". . . it seems that this group is accomplishing in a very short period of time all that we have been working towards . . . [T]his self described group of "influential" people has caught the attention of even the most reluctant bishop. Where do we go from here? Is the Roundtable group now taking the lead?"

Questions worth asking and deserving an answer, not only from the NLRCM but also from the USCCB. These prompted more:

• What's the big secret?
• What's happening?
• Who is taking our church somewhere?
• Why are we being told two years after the bankers and the bishops started their private dialogue?
• Will the USCCB grant formal recognition of the NLRCM at the June meeting this year?
• Are any members of the NLRCM also members of a lay group which is currently banned and barred and standing?
• How come the bishops are talking with you?
• Is the NLRCM aware that we People are standing still in A Stalemate of Silence, yet trying to realize that we may have to Toss the Gantlet that we will go it alone as the People of God sanctioned by Vatican II?

Can Grown-Ups Make A Tree Out Of Splinters?
For two and a half years now, suggestions have been urged, that lay organizations should think about bringing all their groups together, so as to speak with one voice.
The Roundtable, nicer sounding than the forbidding acronym of NLRCM, pronounced reverently as Enn-el-er-see-um, made its announcement just two weeks ago. It was obvious that those people got together, and with the clout they have, got bishops interested. While nobody has said yet that they have episcopal approval, it looks as if their group is going to be considered at the June meeting of the USCCB.
The program they offer is astounding. Were any of us to make a similar announcement, we would be instantly dismissed as wallowing in dissidence and usurping authority. The Knights of the Roundtable seem to have avoided that. Perhaps we should have named ourselves something with a Camelot in the title. Instead we came out as VOTF, SNAP, ARCC, CORPUS, CTA, pronounced, in snarls, as Vote-uff, Sh-nap, Arc or Arch, Core-poose, and See-tee- yeah!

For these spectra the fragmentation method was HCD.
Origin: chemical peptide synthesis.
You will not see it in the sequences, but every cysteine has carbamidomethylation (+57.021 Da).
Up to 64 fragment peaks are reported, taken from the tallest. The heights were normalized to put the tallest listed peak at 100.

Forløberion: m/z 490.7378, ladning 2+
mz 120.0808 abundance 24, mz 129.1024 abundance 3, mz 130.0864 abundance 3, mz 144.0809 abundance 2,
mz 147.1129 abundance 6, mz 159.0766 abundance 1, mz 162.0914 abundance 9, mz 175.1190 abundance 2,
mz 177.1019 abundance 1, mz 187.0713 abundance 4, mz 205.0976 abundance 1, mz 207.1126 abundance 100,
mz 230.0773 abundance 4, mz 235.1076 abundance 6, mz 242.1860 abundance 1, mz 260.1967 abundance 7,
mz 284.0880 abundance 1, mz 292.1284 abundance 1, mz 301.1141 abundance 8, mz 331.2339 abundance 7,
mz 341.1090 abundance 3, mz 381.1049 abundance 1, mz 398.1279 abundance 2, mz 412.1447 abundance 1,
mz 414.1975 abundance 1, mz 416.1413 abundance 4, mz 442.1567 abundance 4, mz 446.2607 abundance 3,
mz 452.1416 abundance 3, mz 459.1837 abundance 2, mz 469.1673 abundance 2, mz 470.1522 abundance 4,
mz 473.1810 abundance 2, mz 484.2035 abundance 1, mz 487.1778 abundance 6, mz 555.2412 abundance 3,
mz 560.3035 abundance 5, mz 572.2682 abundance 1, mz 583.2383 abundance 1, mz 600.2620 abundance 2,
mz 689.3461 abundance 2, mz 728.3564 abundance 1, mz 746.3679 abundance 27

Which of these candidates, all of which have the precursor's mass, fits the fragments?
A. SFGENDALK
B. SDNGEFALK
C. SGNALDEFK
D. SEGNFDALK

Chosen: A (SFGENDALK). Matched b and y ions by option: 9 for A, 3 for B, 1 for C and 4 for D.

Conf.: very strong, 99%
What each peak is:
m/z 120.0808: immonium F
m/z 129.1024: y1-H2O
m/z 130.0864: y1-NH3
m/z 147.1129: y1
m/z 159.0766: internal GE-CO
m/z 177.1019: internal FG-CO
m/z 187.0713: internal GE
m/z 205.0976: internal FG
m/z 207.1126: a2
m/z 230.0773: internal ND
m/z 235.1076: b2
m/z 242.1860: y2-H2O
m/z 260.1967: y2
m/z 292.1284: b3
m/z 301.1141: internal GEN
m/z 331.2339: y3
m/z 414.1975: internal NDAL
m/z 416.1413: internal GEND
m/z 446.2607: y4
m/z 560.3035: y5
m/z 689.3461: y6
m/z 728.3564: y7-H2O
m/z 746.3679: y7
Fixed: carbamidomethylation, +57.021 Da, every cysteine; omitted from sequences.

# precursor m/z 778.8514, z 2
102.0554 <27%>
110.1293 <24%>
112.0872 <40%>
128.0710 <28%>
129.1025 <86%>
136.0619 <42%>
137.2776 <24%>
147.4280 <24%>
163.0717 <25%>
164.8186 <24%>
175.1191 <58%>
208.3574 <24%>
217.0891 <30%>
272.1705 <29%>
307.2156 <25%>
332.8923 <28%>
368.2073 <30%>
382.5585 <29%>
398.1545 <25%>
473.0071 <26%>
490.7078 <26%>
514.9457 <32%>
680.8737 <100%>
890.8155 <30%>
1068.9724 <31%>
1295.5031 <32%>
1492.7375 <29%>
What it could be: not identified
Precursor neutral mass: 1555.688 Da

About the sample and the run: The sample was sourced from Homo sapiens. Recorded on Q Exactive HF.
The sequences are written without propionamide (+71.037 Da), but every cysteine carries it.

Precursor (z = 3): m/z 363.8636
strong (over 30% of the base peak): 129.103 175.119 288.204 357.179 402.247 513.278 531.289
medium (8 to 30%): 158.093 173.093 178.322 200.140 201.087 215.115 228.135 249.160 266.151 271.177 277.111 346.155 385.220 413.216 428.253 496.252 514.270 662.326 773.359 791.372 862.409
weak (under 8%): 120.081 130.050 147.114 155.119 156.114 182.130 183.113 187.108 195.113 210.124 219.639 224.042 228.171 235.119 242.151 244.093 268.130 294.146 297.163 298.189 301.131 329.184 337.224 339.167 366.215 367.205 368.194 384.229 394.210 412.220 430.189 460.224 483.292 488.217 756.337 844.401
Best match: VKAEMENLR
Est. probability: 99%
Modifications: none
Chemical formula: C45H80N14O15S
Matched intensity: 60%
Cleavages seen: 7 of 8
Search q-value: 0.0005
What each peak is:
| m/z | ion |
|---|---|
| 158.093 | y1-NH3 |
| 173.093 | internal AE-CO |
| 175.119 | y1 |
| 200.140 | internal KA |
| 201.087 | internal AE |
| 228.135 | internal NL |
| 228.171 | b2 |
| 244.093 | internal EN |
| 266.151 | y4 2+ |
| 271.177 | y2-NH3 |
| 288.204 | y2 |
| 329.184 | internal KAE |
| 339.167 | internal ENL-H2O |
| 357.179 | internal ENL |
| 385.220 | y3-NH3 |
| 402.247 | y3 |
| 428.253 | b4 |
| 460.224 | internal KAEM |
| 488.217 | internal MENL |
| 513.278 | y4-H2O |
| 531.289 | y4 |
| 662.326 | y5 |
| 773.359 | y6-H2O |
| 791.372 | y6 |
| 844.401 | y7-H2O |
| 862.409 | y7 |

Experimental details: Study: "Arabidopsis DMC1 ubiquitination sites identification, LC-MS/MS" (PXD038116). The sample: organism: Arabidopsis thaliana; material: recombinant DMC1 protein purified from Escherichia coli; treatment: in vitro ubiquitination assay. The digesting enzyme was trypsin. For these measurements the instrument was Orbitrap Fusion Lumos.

Each one out loud is better than USCCB – Us-ku-ka-bub. Surely better than the one I will shortly propose: USCCP – Us-ku-ka-pee.

Roundtable and Us -- Dialogue or Silence?
Leaders of our groups ought to be asked, whether we should get in touch with Roundtable, or they with us. They might prefer to stay self-contained, like the Jesuits, especially when they started up in 1540, almost as a personal prelature of Pope Paul III, or Opus Dei, actually a personal prelature of Pope John Paul II.
The Roundtable is intent on solidifying their relationship with the USCCB in June, and from the looks of their 88 page report, will go it alone. Not sure yet, if they will be puppets of the bishops, or friends, advisors, perhaps even equals in every respect. Unlike the National Lay Review Board, selected by the USCCB, it looks as if the Roundtable selected the USCCB.
Common sense suggests that there were a few bishops as pretty good client/investors, or moles within investment banking, With the number of people disclosed so far in Roundtable, the quality of their reputations in business, schools, professions, their obvious success and know how, it's easy to see how they have come so far in such a short time. They know how to operate in marble halls and the corridors of power.